The military onslaught happened after pressure from the US, which worried about the implications an agreement between the Pakistan government and the Taliban would have for its operations in Afghanistan and elsewhere in Pakistan. But the assault found favour with most liberal and “civil society” opinion, and much of the left, even if this was sometimes mixed with horror at the effects on civilians. Articles in the Pakistani press habitually refer to the “barbarity” of “terrorist” rule in Swat. This feeling was given a sharp edge by a mobile phone video supposedly showing a 17 year old woman receiving 30 whippings for “illicit” relations with a man—although other reports claim that the video was fraudulent and that the woman has denied she was whipped. 1 Whatever the truth of the matter, the video played a role in leading much of the left internationally to take a similar approach to the Pakistani liberals, treating the Pakistan Taliban as if it were as much a foreign force in Swat as the Pakistan army or the US army in Afghanistan. Yet there is strong evidence of a class element to the conflict. The New York Times could report in April, “The Taliban have advanced deeper into Pakistan by engineering a class revolt that exploits profound fissures between a small group of wealthy landlords and their landless tenants…the Taliban seized control by pushing out about four dozen landlords who held the most power. To do so, the militants organised peasants into armed gangs that became their shock troops.”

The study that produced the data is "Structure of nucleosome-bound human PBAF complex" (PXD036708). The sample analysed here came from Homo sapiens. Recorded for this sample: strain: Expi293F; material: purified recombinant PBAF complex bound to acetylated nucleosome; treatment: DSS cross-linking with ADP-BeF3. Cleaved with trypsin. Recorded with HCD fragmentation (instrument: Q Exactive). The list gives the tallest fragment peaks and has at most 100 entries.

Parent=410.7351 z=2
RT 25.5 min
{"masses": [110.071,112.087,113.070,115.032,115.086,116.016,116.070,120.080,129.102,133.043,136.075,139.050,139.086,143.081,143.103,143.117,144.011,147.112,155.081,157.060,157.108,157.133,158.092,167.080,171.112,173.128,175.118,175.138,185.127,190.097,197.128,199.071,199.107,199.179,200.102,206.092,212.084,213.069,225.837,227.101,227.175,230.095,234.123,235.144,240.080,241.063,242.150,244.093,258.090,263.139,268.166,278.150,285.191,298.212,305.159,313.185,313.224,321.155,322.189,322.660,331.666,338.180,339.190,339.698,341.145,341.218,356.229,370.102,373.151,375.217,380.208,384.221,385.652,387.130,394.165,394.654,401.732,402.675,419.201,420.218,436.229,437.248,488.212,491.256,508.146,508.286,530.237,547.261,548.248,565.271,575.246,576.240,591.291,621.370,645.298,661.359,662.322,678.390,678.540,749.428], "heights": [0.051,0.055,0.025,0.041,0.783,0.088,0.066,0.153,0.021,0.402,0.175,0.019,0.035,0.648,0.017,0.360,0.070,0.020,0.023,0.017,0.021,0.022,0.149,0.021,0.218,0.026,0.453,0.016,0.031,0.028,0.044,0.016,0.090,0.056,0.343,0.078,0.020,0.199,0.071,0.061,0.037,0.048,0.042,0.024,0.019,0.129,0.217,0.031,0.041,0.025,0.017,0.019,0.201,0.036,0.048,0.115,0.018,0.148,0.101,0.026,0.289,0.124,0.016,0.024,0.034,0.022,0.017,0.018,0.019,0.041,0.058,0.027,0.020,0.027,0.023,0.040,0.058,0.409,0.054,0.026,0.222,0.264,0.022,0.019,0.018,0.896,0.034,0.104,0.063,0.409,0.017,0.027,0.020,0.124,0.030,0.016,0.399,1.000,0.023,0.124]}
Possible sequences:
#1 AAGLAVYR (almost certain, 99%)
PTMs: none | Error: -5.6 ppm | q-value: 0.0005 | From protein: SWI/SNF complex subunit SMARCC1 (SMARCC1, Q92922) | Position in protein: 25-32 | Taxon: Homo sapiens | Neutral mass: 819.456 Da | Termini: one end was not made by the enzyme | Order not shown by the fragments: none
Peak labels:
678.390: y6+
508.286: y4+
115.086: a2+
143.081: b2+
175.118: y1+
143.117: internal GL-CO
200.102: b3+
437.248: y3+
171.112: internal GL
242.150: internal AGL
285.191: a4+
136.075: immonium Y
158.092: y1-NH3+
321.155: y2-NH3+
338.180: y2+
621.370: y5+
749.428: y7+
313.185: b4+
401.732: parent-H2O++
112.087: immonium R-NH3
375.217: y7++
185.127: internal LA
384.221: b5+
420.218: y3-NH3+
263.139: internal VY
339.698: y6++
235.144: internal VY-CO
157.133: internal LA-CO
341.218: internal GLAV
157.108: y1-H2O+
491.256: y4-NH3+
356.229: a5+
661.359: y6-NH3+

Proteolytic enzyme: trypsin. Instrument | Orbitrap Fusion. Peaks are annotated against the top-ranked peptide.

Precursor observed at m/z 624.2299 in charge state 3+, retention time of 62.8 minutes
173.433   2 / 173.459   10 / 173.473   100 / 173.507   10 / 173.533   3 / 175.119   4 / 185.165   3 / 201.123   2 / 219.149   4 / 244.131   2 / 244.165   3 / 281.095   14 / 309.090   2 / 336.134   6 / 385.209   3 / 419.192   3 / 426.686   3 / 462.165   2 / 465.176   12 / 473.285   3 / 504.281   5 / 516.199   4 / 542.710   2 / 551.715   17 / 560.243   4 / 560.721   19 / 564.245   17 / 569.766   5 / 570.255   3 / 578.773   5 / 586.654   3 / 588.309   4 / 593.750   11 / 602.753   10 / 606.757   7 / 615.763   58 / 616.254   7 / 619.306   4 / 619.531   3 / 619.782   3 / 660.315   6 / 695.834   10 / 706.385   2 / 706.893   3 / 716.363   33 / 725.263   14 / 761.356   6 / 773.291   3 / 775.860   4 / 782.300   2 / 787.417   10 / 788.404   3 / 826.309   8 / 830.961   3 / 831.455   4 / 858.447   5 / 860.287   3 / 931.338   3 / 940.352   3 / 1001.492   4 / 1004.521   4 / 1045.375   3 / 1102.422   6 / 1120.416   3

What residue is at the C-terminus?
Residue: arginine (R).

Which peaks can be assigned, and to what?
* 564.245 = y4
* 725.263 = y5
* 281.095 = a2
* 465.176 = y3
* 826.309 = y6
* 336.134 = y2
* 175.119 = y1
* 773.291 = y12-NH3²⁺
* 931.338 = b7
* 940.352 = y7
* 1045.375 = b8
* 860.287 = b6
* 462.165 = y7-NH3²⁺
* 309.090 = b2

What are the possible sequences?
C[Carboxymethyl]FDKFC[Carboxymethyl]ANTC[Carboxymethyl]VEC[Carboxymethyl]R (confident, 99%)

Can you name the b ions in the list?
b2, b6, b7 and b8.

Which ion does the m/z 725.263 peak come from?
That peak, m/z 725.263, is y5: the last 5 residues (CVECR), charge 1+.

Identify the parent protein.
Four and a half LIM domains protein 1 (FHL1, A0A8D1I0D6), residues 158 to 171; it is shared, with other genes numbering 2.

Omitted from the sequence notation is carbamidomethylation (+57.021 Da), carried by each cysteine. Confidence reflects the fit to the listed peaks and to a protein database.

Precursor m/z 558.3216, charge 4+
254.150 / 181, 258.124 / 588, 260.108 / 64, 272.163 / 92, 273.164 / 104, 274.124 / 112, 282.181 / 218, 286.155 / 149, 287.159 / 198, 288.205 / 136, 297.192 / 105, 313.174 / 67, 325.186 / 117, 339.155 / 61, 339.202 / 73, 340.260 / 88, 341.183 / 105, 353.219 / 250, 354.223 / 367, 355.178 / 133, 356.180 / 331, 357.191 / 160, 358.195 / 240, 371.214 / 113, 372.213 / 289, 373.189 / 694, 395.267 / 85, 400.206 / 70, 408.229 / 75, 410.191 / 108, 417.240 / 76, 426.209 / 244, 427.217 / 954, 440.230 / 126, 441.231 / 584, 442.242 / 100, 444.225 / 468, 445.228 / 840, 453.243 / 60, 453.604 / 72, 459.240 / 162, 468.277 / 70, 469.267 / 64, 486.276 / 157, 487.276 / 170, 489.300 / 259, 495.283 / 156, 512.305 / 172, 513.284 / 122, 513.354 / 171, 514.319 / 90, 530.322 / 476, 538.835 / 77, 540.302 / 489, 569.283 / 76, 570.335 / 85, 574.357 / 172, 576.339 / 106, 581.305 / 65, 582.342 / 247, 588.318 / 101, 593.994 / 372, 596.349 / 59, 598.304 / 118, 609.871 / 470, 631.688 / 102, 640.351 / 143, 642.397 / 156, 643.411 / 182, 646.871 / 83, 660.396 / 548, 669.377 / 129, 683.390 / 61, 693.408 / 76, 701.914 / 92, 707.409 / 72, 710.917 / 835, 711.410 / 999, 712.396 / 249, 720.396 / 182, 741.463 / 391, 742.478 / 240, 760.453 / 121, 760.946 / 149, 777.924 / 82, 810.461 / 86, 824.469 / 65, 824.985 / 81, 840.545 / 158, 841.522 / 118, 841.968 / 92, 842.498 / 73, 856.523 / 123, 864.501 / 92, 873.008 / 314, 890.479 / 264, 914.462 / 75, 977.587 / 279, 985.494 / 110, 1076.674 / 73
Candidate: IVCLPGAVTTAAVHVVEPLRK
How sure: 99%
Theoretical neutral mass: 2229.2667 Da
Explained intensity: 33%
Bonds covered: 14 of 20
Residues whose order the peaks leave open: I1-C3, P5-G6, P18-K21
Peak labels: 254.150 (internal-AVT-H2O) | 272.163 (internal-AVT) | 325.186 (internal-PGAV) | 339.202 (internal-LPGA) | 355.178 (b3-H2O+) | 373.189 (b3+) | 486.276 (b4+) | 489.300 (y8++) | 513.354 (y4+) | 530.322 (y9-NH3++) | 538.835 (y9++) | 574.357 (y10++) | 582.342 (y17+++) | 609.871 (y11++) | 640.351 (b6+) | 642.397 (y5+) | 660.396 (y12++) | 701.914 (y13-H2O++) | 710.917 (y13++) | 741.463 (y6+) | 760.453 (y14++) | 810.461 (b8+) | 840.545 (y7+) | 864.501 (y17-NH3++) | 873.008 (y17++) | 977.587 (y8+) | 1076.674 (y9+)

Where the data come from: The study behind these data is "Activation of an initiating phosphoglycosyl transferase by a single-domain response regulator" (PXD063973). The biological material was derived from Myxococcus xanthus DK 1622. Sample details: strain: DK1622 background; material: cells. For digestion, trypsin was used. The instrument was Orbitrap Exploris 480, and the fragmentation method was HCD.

The Karachi newspaper The News has carried a debate which, according to one far left contributor, “has pitted those who claim that the situation in Swat is a reflection of longstanding class inequities against those who refute this notion of ‘class war’; while the former suggest that the ‘Taliban’ has generated support amongst the subordinate classes, the latter argue that the ‘Taliban’ has imposed itself in the area on the basis of brute force”. 2 One of the articles prompting the debate, reprinted in edited form here, came from Sartaj Khan of the International Socialists of Pakistan. Full article.

Obama Courts Disaster With New Detention Plan

Obama’s argument for preventive detention “violates basic American values and is likely unconstitutional,” warned Sen. Russ Feingold in a recent letter to the President, cautioning that detention without trial “is a hallmark of abusive systems that we have historically criticized around the world.” Advancing such a controversial precedent on American soil, without the participation of Congress or the American people, would be disastrous. Full article.